6 • Lesson 11 Word List

abbreviate

(v) To shorten by leaving out certain parts.
Main Street can be abbreviated to Main St.

abbreviation (n) The result of abbreviating.
Mr. Smith is the accepted abbreviation for Mister Smith.

appropriate*

(adj) Suitable or right for the purpose.
Sandals are not appropriate footwear for hiking.

(v) To set aside for a particular purpose.
Congress appropriates money for various programs.

exclude*

(v) To leave out; to keep from being a part of.
The gym teacher excluded everyone who could not run a mile from the advanced gym class.

compete
fanciful

(adj) 1. Not based on reason; unrealistic.
One inventor came up with a fanciful scheme to turn water into gasoline.

2. Not real; imaginary.
For the costume party, some of the children dressed up as ghosts, goblins, and other fanciful creatures.

compete
futile

(adj) Certain to fail; hopeless or useless.
Before giving up, we made several futile attempts to retrieve the car keys that had fallen into the lake.

grudge

(n) A feeling of resentment.
Rosa held a grudge against her friends because of the way they treated her brother.

(v) To be unwilling to give.
Do you grudge me this food when you see how ravenous I am?

grudging (adj) Done or said with reluctance.
Everyone knew that such a grudging apology could not be sincere.

inspire

(v) To fill with emotion or great excitement.
Einstein’s discoveries inspired me to become a scientist.

inspiration (n) The power to affect the mind or the emotions; anything that has this effect.
The sight of leaves falling was the inspiration for this poem.

majority*

(n) 1. The greater number or part; more than half.
The majority of teachers at this school live in town.

2. The amount by which one number of votes is greater than another.
The vote was 97 to 91, a majority of six.

compete
persevere

(v) To refuse to give up despite difficulties.
The workers persevered through the blizzard until the house for the needy family was complete.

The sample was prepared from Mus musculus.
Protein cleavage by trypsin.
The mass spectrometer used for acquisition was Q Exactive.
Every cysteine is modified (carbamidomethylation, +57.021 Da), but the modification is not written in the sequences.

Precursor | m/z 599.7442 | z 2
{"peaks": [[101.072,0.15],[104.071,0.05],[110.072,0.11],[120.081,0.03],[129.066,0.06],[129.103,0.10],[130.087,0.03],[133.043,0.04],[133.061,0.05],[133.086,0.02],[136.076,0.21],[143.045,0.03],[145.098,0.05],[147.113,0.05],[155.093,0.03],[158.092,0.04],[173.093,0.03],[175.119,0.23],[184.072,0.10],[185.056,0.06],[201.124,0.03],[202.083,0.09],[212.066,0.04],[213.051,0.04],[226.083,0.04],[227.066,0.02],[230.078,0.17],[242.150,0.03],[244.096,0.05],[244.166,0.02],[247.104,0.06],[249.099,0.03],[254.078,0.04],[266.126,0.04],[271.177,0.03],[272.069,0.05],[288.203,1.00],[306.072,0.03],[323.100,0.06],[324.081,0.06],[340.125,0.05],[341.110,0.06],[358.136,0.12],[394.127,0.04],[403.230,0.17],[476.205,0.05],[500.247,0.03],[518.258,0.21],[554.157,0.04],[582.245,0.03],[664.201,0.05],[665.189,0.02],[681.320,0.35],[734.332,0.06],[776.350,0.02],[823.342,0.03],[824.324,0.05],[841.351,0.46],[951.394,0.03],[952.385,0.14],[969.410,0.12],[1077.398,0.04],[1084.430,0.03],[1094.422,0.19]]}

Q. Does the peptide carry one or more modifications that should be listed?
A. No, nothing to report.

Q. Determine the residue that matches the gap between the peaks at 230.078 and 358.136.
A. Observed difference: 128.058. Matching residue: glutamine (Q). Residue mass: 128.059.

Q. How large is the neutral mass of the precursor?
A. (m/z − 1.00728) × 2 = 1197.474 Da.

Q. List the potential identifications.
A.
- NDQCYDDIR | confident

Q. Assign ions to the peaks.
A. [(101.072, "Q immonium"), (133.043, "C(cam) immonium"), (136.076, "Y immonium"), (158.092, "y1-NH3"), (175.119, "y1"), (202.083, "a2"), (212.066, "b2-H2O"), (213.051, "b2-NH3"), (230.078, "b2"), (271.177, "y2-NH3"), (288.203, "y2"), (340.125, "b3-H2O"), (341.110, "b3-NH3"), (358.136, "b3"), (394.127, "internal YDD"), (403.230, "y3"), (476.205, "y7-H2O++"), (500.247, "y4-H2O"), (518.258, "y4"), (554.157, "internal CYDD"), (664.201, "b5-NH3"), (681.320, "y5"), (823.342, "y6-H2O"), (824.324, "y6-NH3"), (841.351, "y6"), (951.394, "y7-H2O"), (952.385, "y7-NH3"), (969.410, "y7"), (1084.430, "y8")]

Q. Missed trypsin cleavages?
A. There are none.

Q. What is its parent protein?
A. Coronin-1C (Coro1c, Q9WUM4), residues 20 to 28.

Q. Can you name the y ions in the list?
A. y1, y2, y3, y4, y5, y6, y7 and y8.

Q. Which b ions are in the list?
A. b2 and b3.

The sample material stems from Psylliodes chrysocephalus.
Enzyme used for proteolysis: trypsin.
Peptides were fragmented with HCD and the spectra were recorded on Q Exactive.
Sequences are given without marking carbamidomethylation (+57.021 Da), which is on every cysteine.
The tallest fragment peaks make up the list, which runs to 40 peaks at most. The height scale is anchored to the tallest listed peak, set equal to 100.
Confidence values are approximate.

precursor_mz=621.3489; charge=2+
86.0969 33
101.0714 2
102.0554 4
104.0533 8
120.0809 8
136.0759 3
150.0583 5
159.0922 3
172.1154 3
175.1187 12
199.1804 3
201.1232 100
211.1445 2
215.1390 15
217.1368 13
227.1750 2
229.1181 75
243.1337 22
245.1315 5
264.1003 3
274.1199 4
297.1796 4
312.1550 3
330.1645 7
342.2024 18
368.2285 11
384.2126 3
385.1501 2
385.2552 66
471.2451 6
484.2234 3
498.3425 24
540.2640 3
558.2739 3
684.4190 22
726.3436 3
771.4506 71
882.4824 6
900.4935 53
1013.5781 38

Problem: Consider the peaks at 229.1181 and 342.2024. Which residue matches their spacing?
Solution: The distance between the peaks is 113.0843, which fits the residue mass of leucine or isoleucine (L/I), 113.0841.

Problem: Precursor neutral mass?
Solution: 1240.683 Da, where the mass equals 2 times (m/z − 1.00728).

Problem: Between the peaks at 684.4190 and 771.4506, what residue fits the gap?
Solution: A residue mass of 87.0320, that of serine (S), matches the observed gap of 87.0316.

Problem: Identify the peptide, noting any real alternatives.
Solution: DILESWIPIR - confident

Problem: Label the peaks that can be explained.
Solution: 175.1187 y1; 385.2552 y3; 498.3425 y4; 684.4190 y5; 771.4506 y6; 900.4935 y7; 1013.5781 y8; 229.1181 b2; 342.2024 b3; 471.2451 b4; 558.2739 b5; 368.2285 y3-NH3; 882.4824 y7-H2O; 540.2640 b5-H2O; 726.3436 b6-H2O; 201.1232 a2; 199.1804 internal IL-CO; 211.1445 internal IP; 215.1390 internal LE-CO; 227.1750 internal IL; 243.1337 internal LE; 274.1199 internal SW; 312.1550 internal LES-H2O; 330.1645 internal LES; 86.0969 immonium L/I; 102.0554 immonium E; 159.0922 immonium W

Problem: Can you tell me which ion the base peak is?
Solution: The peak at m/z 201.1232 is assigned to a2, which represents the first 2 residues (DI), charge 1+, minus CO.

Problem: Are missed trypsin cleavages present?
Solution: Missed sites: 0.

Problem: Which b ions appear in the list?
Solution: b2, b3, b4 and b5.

perseverance (n) Continued efforts in spite of difficulties.
With perseverance, you can overcome extravagance and stick to a budget.

compete
possess

(v) 1. To have or to own.
The children possess three pairs of shoes.

2. To get power or control over.
Fear possessed them as they entered the haunted house.

possession (n) 1. The act of owning or holding.
The family recipe book is in my grandmother’s possession.

2. The thing that is held or owned.
The immigrants arrived with all their possessions in a few suitcases.

prejudice

(n) An opinion or strong feeling formed without careful thought or regard to the facts.
Her prejudice against tomatoes keeps her from trying many delicious dishes.

(v) To cause to have such a feeling.
A student’s casual attire should not prejudice a store owner against him or her.

prejudiced (adj) Having such a feeling.
One cannot expect a fair verdict from a prejudiced judge.

resolute

(adj) Determined not to give in; unyielding.
The shelter was resolute about finding good homes for the kittens.

sneer

(v) To look down on with scorn; to mock or insult by words or manner.
“That was the most mediocre acting I’ve ever seen,” someone sneered.

(n) A scornful look; a mocking or insulting remark.
I didn’t let my companion’s sneers diminish my enjoyment of the local artists’ exhibition.

unanimous

(adj) Without any disagreement.
The motion passed by a unanimous vote of 57 to 0.

unanimity (n) The condition of being unanimous.
The committee voted 12 to 0 in a rare display of unanimity.

compete
unruly

(adj) 1. Badly behaved.
An unruly child in a restaurant can be very annoying to the other diners.

2. Hard to control.
This hair spray might help keep your unruly hair in place.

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